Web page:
Who needs global diversification when you are sitting in the middle of the world's most freshly scrubbed economy?
That is the basic premise behind the Smead Value Investor Fund (SMVLX), which includes a portfolio of just 27 stocks that draw most of their earnings from inside the United States.
“For a year and a half now we've been calling the U.S. a paradise for investors,” said portfolio manager William Smead, who manages $330 million in this geo-centric strategy at Smead Capital Management Inc.
“The U.S. system has been scrubbed clean because we have spent the past few years getting businesses and households in order and creating an affordable housing market,” he said. “This is the best of all circumstances because we've got slow growth and favorable interest rates, so in our strategy and we're overweight banks because nobody benefits from a housing recovery more than banks.”
The fund, which hit its five-year anniversary in January, has a five-star rating from Morningstar Inc.
It has gained 12.4% since the start of the year, following a 27.8% increase in 2012.
By comparison, the S&P 500 has gained 9.4% since the start of the year, after gaining 16% in 2012.
Despite an occasionally blunt analogy to make his point (“Would you rather hug somebody before they had a shower or after?”), Mr. Smead's strategy is actually grounded in solid macroeconomic theory and bottom-up stock-picking research.
“We believe that in late 1999 and early 2000, when the U.S. stock market got ridiculously overvalued, that started the process of asset allocation nirvana,” he said, referencing the general trend to increased portfolio diversification. “And then the asset allocation nightmare began in July 2011.”
Mr. Smead pointed out that investments in commodities have never done better than the 10-year period through July 2011, and that includes performance relative to equities.
“The driver of the great commodity bull market was uninterrupted growth in China, where they became the largest user of any commodity you can talk about,” he said. “That drove commodity prices, which drove the health of emerging economies as exporters of commodities, and that drove the universal acceptance of international investing.”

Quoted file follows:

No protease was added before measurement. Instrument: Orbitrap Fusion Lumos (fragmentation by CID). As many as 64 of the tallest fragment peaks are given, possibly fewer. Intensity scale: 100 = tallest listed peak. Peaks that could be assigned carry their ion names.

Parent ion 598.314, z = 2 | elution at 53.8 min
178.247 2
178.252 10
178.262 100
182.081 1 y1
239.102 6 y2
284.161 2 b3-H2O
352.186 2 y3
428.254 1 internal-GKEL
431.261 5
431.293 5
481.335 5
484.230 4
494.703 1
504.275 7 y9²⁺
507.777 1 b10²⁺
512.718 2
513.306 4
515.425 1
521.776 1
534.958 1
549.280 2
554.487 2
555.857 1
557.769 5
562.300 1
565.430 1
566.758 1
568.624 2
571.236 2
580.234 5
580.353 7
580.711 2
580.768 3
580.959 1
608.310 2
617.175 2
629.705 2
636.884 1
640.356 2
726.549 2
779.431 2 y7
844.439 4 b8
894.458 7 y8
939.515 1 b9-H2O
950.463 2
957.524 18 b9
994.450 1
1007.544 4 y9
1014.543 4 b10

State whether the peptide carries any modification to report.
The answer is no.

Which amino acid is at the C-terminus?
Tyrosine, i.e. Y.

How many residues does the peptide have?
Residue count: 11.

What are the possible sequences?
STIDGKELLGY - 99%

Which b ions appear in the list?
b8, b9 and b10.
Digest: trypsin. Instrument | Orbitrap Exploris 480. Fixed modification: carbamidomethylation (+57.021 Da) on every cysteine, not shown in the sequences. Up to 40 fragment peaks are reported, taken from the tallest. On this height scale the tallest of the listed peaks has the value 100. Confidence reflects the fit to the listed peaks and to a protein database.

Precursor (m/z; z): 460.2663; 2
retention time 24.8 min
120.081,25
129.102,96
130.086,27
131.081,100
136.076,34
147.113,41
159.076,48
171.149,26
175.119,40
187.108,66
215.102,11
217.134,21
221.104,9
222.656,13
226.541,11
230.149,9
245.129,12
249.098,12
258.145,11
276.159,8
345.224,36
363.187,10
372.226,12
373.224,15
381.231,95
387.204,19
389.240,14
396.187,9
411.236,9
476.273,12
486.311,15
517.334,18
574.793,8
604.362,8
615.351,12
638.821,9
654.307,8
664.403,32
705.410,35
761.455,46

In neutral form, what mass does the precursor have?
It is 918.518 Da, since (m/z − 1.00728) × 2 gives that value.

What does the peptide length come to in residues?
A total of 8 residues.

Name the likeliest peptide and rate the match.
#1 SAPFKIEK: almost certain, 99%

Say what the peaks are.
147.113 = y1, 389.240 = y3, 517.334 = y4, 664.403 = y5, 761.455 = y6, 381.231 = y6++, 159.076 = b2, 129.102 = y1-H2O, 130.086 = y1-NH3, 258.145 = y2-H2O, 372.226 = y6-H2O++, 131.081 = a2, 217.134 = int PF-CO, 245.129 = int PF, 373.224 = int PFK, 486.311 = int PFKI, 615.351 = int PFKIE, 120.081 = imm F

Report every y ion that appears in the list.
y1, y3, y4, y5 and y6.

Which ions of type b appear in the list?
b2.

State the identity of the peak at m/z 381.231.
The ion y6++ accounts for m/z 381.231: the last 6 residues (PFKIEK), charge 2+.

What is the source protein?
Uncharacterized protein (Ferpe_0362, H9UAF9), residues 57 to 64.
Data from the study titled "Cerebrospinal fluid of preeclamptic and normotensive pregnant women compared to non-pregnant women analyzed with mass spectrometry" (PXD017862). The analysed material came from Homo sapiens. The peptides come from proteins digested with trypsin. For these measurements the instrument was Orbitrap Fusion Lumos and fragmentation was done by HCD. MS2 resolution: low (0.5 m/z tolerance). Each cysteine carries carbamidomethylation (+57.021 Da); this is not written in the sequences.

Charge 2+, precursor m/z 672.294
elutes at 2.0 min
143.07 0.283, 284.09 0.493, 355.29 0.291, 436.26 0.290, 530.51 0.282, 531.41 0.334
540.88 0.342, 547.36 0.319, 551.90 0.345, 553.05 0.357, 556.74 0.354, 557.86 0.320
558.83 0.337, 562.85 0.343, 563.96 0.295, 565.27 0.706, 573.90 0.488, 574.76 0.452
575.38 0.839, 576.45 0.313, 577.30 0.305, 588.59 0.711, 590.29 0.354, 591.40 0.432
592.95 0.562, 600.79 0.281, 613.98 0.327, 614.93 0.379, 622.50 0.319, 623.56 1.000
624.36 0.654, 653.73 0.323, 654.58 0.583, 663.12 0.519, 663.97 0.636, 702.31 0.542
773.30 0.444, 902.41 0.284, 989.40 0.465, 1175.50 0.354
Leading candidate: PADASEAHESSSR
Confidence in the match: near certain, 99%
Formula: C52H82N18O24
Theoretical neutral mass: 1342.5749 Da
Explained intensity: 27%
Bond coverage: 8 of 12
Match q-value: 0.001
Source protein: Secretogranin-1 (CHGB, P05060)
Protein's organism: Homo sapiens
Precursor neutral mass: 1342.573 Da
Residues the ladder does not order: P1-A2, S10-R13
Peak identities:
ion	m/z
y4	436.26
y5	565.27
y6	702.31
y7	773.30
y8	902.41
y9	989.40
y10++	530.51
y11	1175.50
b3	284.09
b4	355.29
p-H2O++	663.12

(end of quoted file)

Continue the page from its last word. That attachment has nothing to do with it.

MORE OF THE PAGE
But the China boom is waning, and the fallout will hurt the emerging economies, Mr. Smead said.
“We don't own energy, industrials or basic materials because they all participated in the China boom,” he said. “And pretty much across the board we have tried to limit exposure to emerging markets as much as possible.”
The limits are strict and mostly firm.
Mr. Smead does own McDonald's Corp. (MCD), which gets just 2% of its profits from China. But he won't buy Yum Brands Inc. (YUM), which owns such American brands as KFC, Pizza Hut and Taco Bell, because the company gets 35% of its profits from China.
“The U.S. was never more embarrassed or more out of favor in my lifetime than it was in 2009 [at the stock market's bottom], but you have to buy what's contentious to make money,” Mr. Smead said. “Financial advisers spent the last 10 years convincing everyone they need to spread their money all over the world to succeed, and investors are doing it just in time to be wrong.”
Portfolio Manager Perspectives are regular interviews with some of the most respected and influential fund managers in the investment industry. For more information, please visit InvestmentNews.com/pmperspectives.